Lance Rogers who defended Jovan Jackson at trial had this to say in an on-camera interview: “The California appellate court gave an historic ruling which said three things.  1. Under state law it is legal to operate a store front medical marijuana dispensary.  2. It is legal to sell medical marijuana for medical purposes 3. If you are a sick and dying medical marijuana patient you don’t have to grow your medicine yourself, it is perfectly acceptable to buy it from somebody else.”

Melissa Bobrow, a local attorney issued this written statement in regards to the ruling, “This was an important decision for the legal community. We can only know the law when people like Jovan Jackson and his attorneys fight. We have another piece of the medical marijuana law puzzle in place – for now.”

Much blood, sweat, tears and grassroots activism has gone into the effort of patients in San Diego and its various municipalities to simply convince lawmakers to define zones where dispensaries can exist. This effort has been met with push back by lawmakers and law enforcers every step of the way. Obstacles from lawsuits, to ignoring the Medical Marijuana Task Force recommendations, to outright banning and simply refusing to open zones for dispensaries have thwarted San Diego patients for years.

Illustrating how organized and focused San Diego advocates have become, ballot initiatives were in place in Imperial Beach, Lemon Grove, Solana Beach and Del Mar

in the 2012 election in hopes some of these cities would provide one or two zones in which safe access to medical marijuana could exist.

All the initiatives failed.  Imperial Beach’s Yes on S campaign even had politicians against them who launched a No on S campaign using the San Diego DA’s very narrow interpretation of state law to spread mistruths that dispensaries are illegal as well as other propaganda.

Another local medical marijuana attorney who was present at oral arguments, Jessica McElfresh said “By stating clearly the legal requirements to operate a medical cannabis collective and to receive an affirmative defense in criminal court for doing so, the ruling in People v. Jackson is a watershed not only for medical cannabis patients in San Diego, but also for them statewide.  However, the ruling is particularly welcome in San Diego, not only because the case originated here, but also because the San Diego District Attorney’s Office has aggressively prosecuted medical marijuana patients according to its own narrow interpretation of the law.  Hopefully, that will now cease.”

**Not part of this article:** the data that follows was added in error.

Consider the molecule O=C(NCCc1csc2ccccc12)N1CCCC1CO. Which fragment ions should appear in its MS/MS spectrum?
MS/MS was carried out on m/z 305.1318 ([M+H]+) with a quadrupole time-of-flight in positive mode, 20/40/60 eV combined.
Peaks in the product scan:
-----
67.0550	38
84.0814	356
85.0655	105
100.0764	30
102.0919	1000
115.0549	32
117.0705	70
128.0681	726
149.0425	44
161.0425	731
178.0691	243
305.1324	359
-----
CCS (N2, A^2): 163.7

With established elements of defense for dispensary operators now in place from the appellate ruling, one could argue we have statewide legal guidelines for how dispensaries should operate to be entitled to their defense should they need one.

If the DA then chooses to raid and prosecute a dispensary operator who has those defense elements in place and can readily avail the investigators of them, will the DA choose to prosecute anyway, thereby making the procedure the punishment and clogging the courts with costly prosecutions doomed to failure?

What the DA’s office asserts on the Jackson decision is not very encouraging: “We continue to embrace our interpretation that the Legislature limited the protected activity to the cultivation of marijuana for medical purposes and not large-scale distribution of marijuana,” said Steve Walker, a spokesman for the office.